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EU’s Battery Passport ‘will give energy storage investors more clarity on bankability’ of projects


The European Union’s Battery Passport, which will make all of the components of devices placed into the market traceable, will be a useful tool for investors in energy storage, has heard.  

The digital passport system is being introduced as part of the European Union’s (EU’s) Batteries Regulation and as such, compliance will be mandatory. The regulation came into force in August last year, broadly welcomed by the energy storage industry as represented by prominent trade associations.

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The rules include requirements on things like carbon footprint labelling and recycled content, supply chain transparency and health and safety labels. The regulation is considered a key part of delivering the EU’s Green Deal package.

The passport is perhaps the most radical aspect of the regulation from a technological point of view, requiring QR codes to be put on components and materials that give access to crucial data on the batteries.

While that should give transparency and accountability on everything to do with how sustainable the equipment’s manufacture and materials are, the passport will also be crucial for investors, Maher Chebbo of Univers told

Chebbo was among the panelists speaking about the topic this morning at the Energy Storage Summit EU, hosted in London, UK, by our publisher Solar Media.

Ahead of that session, spoke with Chebbo, who is managing director for Europe at Univers (formerly known as Envision), a digital decarbonisation solutions provider.

The passport is necessary, Chebbo said, because: “we want to trace end-to-end the whole history of the batteries, from the initial design to the manufacturing to the [expectation once it is placed] on the market”.

Chebbo has for the past three years chaired a European Commission (EC) group on the “digital use cases, digital technologies needed to make the batteries of Europe competitive and innovative”. The passport was decided as one of seven key technologies with the potential to do that.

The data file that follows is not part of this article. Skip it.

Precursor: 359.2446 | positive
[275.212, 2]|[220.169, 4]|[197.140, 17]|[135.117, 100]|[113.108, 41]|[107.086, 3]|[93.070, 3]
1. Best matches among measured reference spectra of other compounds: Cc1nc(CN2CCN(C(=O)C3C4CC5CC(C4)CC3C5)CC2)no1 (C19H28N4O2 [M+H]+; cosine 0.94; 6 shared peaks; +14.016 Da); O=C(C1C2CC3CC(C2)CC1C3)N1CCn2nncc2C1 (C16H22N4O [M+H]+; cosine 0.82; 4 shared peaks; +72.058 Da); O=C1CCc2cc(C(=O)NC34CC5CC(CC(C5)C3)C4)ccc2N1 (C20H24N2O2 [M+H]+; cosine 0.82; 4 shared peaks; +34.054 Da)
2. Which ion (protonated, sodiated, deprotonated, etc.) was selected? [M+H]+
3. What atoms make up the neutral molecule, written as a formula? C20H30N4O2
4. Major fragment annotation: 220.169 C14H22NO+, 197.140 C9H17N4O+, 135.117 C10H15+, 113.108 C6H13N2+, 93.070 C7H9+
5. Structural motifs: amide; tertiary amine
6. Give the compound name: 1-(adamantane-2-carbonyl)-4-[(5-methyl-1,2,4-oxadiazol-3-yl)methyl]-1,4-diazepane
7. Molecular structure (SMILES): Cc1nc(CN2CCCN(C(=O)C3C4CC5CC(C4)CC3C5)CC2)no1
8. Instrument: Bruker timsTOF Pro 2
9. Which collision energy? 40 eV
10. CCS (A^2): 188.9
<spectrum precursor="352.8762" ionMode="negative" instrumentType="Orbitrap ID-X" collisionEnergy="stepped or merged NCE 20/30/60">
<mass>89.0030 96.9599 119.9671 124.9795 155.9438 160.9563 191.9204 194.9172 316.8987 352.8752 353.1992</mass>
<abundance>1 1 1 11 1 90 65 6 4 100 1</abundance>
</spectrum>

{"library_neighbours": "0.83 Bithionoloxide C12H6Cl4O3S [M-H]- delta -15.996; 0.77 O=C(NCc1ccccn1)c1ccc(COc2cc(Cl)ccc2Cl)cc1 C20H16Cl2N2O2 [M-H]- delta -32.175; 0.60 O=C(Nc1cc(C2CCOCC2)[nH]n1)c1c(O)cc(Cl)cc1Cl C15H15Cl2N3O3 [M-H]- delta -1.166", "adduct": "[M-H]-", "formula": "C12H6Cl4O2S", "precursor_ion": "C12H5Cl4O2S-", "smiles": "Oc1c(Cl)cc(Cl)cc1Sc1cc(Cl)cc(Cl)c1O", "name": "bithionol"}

Also speaking on the panel this morning were Patrick Vrank, project lead on the Batteries Pass Consortium which is delivering the passport and Richard Wagstaff, head of project development at UK-headquartered energy storage investor-developer Gore Street Capital.

Project engineer Vrank offered updates on the development of the passport. A major milestone was reached last Spring when the first content guidance was created, and Vrank encouraged the audience to visit the Battery Pass website for the latest information.

Wagstaff said meanwhile that the passport and the wider Batteries Regulation were very welcome, particularly as the fund Gore Street manages has mandates of its own to meet sustainability criteria. The regulation would help Gore Street stay in line with that, although of course, the implementation may be a complex proposition and Wagstaff said questions remain about the timelines for implementation and how that would affect upcoming procurements.

Chebbo told in the interview beforehand that the passport will track and display data that includes “identification data, basic characteristics, and also the context how the battery lives, for the performance and the durability”.

The latter, he said, will enable the industry to extend the battery lifecycle to “as long as possible”.

“So that rather than saying this battery will live for eight years, it could live maybe for 12 years, and extend the performance of the battery as well, that it could charge more, be more effective in the discharge as well.

In other words, while the passport will place some burden on the industry to comply, there will also be definite advantages in terms of helping investors better understand how batteries can be used in various use cases, their expected lifetimes and ultimately their investability as an asset.

“Everything is correlated here. So, the insurance companies, the investors battery energy storage system (BESS) assets, they’re expecting to have a decent IRR out of their investment. Whether it’s 5%, 7%, 10% of the investment, and to be able to see the bankability of the battery energy storage project, you need to calculate the whole capex during the development phase,” Chebbo said.

“Then when you commission the BESS, you have all the OPEX and all the expenses on a yearly basis of the BESS. All of that, you need to calculate it. You need to know how long the life of the battery is. You need to know how much capacity you could use and the performance. How much are you going to spend on the maintenance of the battery? The battery passport will help in the repair, measuring and predicting the end life, it will also help in the health of the asset. It helps also in the safety,” Chebbo said.

“So definitely, this is crucial for the bankability calculation that you would give during the business case at the beginning for an investor.”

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